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Jennifer Snow at Greenville Health System: Shining a Light on New Opportunities in Population Health

  • Article by:Health Career Center

This is the first in a series of profiles focusing on people taking on some of the new jobs in health care that have been created over the past few years. For an overview of some of these jobs, read New Roles for a Redesigned Healthcare system: Challenges and Opportunities.

Profile: Jennifer Snow
Employer: Greenville Health System
Title: Director of Accountable Communities
Education: BS, Public Relations, University of South Carolina; MBA, Clemson University
Years in current position: 1.5
Years in health care: 4


Jennifer Snow’s job as Director of Accountable Communities at Greenville Health System didn’t exist before she stepped into the role in July 2014. In fact, the term “Accountable Communities” is still pretty new, even within the healthcare sector.

Accountable communities are an offshoot of the trend toward accountable care. Both concepts grow out of health care’s new emphasis on population health. While accountable care organizations (ACOs) focus on the delivery of comprehensive healthcare to a population, accountable communities involve identifying and developing resources within neighborhoods to help residents stay healthy and out of the hospital.

“We know that access to care is limited, and we have to expand beyond the traditional medical home,” Snow explains. “That’s where accountable communities come into play.”

According to calculations by the County Health Rankings & Roadmaps program, traditional health care accounts for only 20 percent of a population’s overall health. The other 80 percent of that communities health can be traced to the social determinants of health: health behaviors (such as diet and exercise, substance abuse, unsafe sex), social and economic factors (education, employment, income, social supports, safety) and the physical environment.

Snow focuses on a big chunk of that 80 percent. Her department has spearheaded a number of new initiatives, including mobile health clinic that makes care more convenient, outreach programs that identify people at risk for hospitalization, community gardens to produce healthy vegetables and walking trails to increase exercise.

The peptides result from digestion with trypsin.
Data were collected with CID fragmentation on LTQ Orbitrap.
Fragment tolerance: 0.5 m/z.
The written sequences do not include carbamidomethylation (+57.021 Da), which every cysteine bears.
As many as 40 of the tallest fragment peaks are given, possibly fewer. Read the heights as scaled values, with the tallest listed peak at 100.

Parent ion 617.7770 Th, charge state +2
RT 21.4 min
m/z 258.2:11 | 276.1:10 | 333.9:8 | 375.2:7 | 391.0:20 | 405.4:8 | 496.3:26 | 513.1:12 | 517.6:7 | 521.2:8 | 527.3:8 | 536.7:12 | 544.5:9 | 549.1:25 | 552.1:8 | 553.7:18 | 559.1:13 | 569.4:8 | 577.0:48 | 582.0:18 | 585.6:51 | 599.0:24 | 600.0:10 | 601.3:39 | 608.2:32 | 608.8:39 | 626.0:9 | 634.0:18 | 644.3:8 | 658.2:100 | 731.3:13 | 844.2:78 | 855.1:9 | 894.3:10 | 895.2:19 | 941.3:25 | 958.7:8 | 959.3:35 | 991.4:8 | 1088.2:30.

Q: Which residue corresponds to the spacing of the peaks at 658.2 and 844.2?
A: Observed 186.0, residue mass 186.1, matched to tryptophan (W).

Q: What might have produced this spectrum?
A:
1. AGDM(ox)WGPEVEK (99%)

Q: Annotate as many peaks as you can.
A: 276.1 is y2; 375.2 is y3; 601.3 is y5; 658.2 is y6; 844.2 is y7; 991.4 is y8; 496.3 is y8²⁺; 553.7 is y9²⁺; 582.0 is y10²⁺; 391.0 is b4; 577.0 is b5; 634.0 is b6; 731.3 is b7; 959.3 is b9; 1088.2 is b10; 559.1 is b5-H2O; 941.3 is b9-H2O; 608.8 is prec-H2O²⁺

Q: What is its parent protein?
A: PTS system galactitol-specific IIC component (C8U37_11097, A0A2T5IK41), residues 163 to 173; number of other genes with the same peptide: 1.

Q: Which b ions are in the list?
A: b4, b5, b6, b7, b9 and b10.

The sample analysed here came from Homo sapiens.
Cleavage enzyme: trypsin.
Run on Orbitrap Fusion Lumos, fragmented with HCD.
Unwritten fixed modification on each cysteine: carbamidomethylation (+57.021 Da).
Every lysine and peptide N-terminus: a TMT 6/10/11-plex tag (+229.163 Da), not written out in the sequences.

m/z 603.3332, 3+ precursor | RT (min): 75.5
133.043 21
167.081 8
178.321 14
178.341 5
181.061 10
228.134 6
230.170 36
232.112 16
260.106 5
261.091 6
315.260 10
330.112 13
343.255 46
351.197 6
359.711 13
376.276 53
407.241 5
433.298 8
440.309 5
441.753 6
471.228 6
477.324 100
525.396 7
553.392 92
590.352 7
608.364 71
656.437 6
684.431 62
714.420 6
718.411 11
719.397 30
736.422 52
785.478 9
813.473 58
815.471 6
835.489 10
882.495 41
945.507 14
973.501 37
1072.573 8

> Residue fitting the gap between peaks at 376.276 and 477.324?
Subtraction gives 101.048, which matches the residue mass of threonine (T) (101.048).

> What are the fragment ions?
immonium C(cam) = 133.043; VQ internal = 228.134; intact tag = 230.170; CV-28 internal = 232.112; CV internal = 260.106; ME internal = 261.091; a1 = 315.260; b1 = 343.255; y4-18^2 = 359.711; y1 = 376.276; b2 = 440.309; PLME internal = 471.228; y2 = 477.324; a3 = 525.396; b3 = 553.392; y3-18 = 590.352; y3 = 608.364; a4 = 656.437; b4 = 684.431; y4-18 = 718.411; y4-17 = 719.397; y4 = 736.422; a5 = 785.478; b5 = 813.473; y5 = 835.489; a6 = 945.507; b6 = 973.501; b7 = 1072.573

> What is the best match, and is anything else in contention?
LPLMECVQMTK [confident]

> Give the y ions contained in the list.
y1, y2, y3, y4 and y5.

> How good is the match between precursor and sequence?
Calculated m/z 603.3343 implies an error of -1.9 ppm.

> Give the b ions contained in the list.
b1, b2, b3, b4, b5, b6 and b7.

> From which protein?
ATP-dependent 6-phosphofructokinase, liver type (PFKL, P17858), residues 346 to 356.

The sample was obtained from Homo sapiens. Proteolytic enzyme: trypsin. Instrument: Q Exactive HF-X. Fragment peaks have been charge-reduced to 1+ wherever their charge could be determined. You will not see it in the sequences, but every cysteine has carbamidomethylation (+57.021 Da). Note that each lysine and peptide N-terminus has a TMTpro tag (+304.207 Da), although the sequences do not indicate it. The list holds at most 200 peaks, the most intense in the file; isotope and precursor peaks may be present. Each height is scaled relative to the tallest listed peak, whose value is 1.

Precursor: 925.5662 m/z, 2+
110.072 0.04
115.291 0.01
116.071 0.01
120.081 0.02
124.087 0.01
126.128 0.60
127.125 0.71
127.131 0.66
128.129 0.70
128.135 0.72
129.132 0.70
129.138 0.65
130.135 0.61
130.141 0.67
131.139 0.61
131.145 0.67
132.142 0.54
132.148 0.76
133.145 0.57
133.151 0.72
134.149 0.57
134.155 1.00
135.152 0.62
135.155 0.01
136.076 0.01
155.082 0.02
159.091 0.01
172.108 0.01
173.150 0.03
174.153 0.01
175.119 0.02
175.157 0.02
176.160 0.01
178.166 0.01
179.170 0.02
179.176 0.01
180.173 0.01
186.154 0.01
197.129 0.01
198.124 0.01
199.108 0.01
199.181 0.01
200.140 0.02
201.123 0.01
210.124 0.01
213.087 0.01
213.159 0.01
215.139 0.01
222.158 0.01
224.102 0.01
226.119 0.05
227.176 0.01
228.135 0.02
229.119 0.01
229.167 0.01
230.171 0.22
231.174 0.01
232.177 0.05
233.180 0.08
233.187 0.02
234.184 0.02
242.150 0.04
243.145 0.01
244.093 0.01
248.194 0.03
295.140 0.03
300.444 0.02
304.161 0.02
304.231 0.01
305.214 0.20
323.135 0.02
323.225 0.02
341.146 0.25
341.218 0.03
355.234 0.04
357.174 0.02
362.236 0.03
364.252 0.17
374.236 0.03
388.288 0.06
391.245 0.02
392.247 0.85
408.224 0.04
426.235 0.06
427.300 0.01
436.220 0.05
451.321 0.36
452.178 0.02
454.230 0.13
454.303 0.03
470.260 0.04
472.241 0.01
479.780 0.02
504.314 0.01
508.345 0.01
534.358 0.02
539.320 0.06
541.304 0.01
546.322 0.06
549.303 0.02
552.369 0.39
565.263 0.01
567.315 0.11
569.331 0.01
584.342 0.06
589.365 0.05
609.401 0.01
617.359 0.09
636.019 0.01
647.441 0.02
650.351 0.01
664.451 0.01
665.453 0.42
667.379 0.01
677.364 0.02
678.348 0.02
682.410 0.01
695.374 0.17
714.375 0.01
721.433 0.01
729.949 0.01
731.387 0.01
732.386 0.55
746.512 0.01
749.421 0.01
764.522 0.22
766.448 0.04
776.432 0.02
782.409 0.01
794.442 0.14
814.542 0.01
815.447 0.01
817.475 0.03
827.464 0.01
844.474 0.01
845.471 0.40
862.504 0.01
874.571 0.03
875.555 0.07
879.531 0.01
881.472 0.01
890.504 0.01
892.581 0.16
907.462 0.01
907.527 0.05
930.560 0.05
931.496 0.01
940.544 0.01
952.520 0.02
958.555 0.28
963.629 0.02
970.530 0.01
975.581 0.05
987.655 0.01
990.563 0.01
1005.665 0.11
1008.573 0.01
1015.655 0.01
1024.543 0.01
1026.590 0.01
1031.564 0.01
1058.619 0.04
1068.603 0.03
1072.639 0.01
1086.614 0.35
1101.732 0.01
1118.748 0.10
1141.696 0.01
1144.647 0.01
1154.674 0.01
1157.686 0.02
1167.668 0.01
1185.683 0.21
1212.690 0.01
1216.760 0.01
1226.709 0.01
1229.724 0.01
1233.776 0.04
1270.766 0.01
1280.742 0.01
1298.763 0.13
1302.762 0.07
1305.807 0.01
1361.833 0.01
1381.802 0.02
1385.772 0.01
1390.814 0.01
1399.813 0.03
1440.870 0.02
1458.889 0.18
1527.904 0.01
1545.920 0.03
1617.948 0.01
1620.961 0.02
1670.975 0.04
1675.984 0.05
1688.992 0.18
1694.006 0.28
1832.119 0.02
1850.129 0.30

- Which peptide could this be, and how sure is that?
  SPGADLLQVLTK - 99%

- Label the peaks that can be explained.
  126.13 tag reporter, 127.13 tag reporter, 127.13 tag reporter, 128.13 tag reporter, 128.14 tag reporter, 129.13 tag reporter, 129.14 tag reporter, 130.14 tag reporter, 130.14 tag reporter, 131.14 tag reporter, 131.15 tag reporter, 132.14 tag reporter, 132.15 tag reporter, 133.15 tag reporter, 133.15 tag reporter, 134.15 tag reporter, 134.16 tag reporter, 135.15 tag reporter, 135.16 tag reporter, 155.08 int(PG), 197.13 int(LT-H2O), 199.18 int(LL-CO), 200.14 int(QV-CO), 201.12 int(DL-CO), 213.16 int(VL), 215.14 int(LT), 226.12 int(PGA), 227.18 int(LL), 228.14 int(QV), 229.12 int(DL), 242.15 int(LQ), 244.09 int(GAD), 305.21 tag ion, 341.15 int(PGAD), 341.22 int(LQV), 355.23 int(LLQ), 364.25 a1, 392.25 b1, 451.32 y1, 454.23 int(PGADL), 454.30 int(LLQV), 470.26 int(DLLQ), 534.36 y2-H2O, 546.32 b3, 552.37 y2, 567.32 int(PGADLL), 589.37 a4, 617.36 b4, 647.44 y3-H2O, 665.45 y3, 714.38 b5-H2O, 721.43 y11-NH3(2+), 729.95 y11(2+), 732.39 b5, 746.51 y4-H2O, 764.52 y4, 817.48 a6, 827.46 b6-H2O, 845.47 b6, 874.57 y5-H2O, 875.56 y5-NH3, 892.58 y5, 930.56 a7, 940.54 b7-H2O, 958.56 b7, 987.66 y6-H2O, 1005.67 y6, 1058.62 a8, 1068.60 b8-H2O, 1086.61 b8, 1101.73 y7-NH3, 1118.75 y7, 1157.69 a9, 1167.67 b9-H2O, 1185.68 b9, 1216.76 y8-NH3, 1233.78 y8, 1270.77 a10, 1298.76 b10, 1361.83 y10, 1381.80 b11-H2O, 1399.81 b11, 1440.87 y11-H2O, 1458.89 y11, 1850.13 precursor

“We use community asset mapping to try to figure out what kinds of programs the community needs to become healthier,” says Snow. Whereas health providers have previously focused on identifying an individual’s healthcare needs, now the health system is identifying health needs on a neighborhood or a population basis.

Analyzing data from hospital emergency rooms and first responders, Greenville Health System has identified five area neighborhoods where residents are at the greatest risk for illness and hospitalization. They established Neighborhood Health Partners, a program that goes into those communities to address the residents’ health needs. Aware of the shortage of clinicians, especially physicians, Snow has been looking at new ways of extending the reach of the healthcare system including partnering with community partners and safety-net providers.

Snow’s department recently hired people for two new roles: Community Paramedic and Community Health Worker. Traditionally, paramedics have taken the role of first responders who transport injured or ill patients to the hospital. The job of Community Paramedics builds on that role. These trained first responders visit community residents in their homes to problem-solve about the issues and needs that compel them to call 911 or go to the emergency room for health care that could be provided or prevented by regular visits to a primary care clinician.

“The paramedics we’ve been looking for and identifying [for these jobs] are the ones who are passionate about the continuity of care and have a vested interest in the overall health of the patient rather than traditional paramedic mindset of ‘treat and release,’” says Snow.

Some of the new opportunities in population health don’t require prior healthcare experience. Arranging transportation, setting up pillboxes, helping people get nutritious food or needed services doesn’t require a clinical degree, Snow points out, but these activities can make a great difference to a patient’s health. In many areas, including Greenville, trusted members of the community—Community Health Workers—are filling this role.

Snow looks for culturally-diverse candidates who “have a passion for patients and helping them meet a need. We’re looking for people who are good at communicating with people, are resourceful and are willing to go above and beyond.” She adds that almost anyone with motivation and an interest in health can be trained to do this work.

Snow herself has demonstrated that people without direct healthcare experience can make a significant impact in a re-designed healthcare system. She studied public relations in college and then later went on to earn a Master’s in Business Administration while working for the Girl Scouts of South Carolina and at a technical institute. She joined the staff of Greenville Health System in 2011, just after the passage of the Accountable Care Act, and learned on the job about alternative payment models and other aspects of healthcare reform. “My knowledge is kind of homegrown from working with well-educated and well-versed people and getting to be part of pilot programs as they were being built.”


Stay tuned to find out more about how other organizations like Greenville Health System are adapting their workforce to overcome the challenges of a changing healthcare field.

Do you have an interesting job that your organization has recently created? Share below in the comments field!